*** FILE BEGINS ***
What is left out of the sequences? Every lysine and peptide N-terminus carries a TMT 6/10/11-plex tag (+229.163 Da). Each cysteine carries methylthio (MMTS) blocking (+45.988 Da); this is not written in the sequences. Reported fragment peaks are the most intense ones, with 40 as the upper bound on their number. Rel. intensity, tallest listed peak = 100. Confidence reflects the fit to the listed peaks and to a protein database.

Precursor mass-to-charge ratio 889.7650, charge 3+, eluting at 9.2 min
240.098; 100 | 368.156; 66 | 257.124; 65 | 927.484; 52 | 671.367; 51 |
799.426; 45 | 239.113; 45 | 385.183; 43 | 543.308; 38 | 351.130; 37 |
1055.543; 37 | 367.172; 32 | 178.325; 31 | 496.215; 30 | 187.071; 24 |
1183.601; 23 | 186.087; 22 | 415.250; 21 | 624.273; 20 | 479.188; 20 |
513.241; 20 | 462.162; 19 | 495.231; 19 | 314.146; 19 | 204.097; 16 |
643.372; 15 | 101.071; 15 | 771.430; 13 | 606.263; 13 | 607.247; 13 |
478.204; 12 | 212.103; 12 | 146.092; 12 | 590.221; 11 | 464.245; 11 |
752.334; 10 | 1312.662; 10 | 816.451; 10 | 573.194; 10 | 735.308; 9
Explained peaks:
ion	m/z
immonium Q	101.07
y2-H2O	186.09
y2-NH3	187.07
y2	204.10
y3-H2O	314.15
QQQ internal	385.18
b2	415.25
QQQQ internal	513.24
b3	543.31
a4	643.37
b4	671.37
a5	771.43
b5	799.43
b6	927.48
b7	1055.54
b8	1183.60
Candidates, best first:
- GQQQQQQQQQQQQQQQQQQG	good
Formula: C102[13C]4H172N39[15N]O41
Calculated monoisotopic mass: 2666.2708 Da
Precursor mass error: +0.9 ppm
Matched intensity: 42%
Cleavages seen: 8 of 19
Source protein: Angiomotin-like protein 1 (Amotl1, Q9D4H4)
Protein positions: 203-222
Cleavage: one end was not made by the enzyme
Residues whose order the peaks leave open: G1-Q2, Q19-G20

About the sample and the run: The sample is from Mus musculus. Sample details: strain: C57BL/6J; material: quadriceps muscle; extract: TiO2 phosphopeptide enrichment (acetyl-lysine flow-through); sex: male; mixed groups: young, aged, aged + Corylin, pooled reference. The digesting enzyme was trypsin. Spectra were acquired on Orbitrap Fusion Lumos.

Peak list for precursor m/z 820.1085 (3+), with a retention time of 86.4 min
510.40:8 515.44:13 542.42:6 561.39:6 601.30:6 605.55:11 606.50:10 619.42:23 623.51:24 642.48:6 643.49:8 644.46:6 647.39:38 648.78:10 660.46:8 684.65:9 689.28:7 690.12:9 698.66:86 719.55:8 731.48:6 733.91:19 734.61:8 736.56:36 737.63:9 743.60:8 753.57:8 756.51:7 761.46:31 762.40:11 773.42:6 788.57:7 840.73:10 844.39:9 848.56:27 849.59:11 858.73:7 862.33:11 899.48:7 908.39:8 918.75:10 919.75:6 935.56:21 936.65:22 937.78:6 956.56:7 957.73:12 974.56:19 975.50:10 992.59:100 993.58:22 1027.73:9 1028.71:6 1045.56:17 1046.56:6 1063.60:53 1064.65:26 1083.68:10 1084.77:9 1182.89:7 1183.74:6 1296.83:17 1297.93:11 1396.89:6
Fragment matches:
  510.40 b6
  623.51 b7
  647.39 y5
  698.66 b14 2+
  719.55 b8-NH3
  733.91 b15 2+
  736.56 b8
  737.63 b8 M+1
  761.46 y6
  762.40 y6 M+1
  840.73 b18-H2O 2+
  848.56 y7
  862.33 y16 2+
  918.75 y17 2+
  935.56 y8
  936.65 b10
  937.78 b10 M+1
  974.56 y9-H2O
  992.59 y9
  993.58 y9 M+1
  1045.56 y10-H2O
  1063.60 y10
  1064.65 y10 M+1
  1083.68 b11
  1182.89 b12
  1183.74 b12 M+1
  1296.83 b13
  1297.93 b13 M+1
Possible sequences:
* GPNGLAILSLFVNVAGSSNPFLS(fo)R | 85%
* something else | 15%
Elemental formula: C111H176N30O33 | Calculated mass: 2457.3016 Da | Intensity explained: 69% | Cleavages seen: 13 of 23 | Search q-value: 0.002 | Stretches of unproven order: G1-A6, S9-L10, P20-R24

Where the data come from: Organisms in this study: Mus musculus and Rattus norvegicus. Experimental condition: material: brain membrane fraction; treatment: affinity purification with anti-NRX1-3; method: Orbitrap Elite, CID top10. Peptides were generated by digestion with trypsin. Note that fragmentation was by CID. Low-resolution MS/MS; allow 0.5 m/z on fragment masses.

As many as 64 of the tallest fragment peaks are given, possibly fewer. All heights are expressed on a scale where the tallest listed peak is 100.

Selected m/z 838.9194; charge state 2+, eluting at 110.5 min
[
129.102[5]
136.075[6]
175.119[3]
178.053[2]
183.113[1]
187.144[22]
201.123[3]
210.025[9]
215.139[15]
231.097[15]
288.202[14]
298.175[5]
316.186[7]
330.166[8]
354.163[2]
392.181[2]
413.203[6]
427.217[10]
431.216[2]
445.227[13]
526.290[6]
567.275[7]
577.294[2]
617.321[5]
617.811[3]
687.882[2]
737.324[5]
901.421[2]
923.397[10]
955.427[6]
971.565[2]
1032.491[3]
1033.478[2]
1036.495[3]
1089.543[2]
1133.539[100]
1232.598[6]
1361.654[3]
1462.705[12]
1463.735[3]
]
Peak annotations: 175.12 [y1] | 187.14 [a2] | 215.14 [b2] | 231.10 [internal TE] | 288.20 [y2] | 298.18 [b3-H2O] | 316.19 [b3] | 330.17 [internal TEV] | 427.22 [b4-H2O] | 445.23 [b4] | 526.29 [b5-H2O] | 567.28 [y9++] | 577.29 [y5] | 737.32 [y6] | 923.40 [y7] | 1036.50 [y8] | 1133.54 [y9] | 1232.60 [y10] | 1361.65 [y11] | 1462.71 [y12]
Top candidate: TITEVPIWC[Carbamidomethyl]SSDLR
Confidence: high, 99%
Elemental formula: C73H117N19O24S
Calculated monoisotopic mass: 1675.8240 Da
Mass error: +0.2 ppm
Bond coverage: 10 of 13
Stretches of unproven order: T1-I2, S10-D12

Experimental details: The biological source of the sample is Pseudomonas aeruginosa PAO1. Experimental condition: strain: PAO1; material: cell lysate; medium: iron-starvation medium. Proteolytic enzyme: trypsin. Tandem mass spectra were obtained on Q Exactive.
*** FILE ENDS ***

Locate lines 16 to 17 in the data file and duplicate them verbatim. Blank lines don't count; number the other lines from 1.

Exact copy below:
y2	204.10
y3-H2O	314.15